P&G's Marc Pritchard: Ad agencies have raised game thanks to 'fixed and flow'

Cannes Lions panel: Pritchard, Couric and Legend
Cannes Lions panel: Pritchard, Couric and Legend

Getting personal, Pritchard also thinks he wouldn't be CMO today if his name was Mitch Gonzalez.

Procter & Gamble chief marketing officer Marc Pritchard has praised his ad agencies for "raising their game" in the face of increased competition for marketing work from non-traditional agencies.

Pritchard spoke at Cannes Lions today alongside broadcaster Katie Couric and singer/songwriter John Legend. Both of their work with P&G was hailed as proof of a "new level of creativity".

Last year, the world’s biggest advertiser put into place a radical shake-up of the way it commissions its agencies of record – the "fixed and flow" model limits its existing agency groups, such as Publicis Groupe, WPP and Wieden & Kennedy, to fixed annual retainers.

In response to a question from Campaign following the talk, Pritchard explained that "everybody has raised their game" a year into the new structure.

"We’re looking to work with any shop, including our big agencies, and we’re also looking for other partners as well," Pritchard said.

"That’s one of the reasons we have those creative partnerships. Suffice it to say, our objective is to reimagine creativity and we’re really opening up the ability to partner with whomever you possibly can from a creativity standpoint, as long as it shares your values, shares the right type of partnership and gets the right level of creativity." 

Later on in the same press conference, Pritchard singled out individual incumbent agencies, insisting that "fixed and flow" was about augmenting creative output, rather than replacing.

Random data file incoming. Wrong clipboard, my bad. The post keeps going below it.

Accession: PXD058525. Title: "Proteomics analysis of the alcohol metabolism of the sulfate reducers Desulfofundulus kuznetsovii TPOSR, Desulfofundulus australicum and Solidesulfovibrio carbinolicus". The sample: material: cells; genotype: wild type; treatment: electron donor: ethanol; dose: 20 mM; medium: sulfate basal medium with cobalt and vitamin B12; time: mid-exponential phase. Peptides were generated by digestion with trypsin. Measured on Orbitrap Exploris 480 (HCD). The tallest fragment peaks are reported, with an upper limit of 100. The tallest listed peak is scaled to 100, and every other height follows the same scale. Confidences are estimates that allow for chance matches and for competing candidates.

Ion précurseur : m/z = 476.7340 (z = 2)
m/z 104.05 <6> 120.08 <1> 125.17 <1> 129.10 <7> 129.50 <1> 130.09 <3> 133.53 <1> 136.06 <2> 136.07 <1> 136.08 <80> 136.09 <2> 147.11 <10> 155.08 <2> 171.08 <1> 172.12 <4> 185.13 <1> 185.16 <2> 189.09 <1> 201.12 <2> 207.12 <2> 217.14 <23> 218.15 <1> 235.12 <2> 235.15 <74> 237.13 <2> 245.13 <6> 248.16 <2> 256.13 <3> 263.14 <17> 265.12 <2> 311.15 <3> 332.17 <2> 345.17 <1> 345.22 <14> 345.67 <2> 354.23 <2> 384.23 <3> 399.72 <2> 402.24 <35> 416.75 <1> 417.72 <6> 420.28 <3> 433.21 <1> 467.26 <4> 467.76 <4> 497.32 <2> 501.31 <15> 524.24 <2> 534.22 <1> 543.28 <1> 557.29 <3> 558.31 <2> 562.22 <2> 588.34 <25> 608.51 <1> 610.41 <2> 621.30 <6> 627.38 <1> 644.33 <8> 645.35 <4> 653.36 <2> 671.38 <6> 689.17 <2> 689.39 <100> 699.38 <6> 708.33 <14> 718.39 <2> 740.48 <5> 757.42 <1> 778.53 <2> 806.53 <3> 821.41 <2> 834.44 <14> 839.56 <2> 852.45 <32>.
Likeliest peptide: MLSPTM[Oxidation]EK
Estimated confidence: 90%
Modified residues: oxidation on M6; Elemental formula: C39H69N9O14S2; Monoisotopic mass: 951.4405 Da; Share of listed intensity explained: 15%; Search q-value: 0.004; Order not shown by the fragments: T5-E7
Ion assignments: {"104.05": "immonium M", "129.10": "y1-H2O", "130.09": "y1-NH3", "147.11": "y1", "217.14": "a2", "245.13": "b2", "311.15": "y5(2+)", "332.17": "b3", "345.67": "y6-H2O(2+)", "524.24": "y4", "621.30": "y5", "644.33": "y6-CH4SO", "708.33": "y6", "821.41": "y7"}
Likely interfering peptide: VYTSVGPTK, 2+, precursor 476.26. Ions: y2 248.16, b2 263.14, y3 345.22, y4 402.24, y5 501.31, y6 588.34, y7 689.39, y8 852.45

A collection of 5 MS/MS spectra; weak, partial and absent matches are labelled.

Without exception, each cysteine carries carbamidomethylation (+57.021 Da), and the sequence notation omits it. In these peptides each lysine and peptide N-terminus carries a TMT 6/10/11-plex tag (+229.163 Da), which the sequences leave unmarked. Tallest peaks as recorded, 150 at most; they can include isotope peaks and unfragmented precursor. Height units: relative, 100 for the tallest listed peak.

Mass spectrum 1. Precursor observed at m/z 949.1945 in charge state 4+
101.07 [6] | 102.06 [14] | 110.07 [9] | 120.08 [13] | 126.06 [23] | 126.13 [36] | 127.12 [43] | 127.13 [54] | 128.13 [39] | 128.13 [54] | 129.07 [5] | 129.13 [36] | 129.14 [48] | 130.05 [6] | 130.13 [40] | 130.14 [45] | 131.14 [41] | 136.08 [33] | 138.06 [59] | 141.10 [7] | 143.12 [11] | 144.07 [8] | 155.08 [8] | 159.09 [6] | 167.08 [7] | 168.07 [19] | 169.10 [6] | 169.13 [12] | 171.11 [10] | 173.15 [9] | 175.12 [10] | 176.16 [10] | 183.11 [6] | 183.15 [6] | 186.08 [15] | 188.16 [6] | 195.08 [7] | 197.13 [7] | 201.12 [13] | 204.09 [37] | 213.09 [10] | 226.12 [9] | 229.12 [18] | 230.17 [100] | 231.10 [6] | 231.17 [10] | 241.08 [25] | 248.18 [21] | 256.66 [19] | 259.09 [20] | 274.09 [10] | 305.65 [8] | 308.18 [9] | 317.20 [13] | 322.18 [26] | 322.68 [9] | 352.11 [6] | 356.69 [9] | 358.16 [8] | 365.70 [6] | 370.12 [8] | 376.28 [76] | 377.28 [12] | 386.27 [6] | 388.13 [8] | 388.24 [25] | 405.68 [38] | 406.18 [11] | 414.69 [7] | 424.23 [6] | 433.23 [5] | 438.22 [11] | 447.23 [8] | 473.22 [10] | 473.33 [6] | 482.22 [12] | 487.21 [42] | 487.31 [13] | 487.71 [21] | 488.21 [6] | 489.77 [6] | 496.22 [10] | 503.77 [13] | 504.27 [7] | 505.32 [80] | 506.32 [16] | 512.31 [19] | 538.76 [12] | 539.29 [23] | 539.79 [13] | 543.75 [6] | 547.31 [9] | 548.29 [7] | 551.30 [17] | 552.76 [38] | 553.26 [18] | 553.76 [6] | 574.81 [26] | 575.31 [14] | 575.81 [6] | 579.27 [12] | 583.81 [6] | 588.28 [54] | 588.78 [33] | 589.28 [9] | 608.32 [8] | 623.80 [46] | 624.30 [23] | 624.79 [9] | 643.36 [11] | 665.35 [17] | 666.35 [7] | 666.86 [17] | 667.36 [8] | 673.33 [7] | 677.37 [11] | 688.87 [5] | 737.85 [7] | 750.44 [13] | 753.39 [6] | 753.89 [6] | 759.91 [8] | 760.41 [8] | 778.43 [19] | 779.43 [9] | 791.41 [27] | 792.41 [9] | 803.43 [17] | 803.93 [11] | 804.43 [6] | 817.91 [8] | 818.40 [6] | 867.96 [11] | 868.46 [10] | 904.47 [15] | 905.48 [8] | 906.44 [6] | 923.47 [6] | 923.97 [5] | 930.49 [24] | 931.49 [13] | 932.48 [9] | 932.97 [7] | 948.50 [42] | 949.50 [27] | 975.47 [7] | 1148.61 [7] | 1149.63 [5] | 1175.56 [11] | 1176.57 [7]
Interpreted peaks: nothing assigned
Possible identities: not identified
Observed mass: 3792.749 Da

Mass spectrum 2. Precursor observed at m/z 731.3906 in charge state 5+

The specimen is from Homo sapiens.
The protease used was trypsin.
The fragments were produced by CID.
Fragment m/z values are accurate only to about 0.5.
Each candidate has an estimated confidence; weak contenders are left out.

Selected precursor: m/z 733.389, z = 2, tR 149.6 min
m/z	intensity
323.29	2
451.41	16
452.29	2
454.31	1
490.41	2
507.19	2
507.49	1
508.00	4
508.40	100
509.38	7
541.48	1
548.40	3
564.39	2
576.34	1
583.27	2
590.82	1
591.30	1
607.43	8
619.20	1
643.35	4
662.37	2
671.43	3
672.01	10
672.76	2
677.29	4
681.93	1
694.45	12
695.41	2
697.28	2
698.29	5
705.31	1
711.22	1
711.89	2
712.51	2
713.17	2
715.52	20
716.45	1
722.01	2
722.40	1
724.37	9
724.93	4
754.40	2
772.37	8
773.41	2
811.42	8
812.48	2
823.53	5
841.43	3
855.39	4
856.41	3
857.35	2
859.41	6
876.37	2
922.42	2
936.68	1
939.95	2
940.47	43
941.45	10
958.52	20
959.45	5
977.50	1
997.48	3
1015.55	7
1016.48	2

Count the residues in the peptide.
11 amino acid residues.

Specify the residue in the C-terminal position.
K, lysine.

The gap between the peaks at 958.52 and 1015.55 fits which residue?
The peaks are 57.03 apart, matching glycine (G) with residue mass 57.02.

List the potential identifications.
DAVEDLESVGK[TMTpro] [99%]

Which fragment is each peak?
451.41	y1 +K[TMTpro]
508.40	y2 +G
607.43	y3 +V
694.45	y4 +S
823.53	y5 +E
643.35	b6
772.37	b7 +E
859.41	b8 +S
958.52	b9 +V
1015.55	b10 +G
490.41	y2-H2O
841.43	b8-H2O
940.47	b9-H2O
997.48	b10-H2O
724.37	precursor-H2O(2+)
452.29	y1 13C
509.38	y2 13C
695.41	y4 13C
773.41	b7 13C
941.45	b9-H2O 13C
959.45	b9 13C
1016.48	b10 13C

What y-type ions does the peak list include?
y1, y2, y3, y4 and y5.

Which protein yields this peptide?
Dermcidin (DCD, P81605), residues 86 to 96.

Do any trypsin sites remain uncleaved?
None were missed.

"It’s an 'and'. We’re not doing an 'or'… Publicis [Groupe] is doing some magnificent work. They have done work on Ariel, they’ve done work on Always, they’ve done work on Vix – just great work," he said. "Grey and WPP have done magnificent work. They did Gillette's 'We bleed’ and ‘First shave’, they did Venus ‘My skin my way’, they did Pantene ‘Don’t hate me because I’m beautiful’.

"We need to think of this not as a zero-sum game. We need to think of this as lifting all boats and expanding the horizon around creativity and that will expand growth and that is good for everyone."

During a panel on how creativity can be "reimagined", Pritchard repeated several times how P&G’s marketing can be a force for both growth and good, highlighting recent socially conscious campaigns such as "The look" and "The talk".

Three years ago, Pritchard began talking about how he is mixed race by heritage and that his Mexican-born father was called Pritchard after being adopted by white Americans.

Revealing that his parents originally wanted to name him Mitch, Pritchard said he did not believe he would be chief marketing officer of P&G today if he was called Mitch Gonzalez (his biological grandfather’s surname).

"It’s not lost to me that my privilege is unearned. I’m presented as white," Pritchard said. "I suppressed my Mexican heritage until three years ago, but I realised I wasn’t bringing my whole self to work because of that… By discussing it, it provided an emotional safety for people to have conversations."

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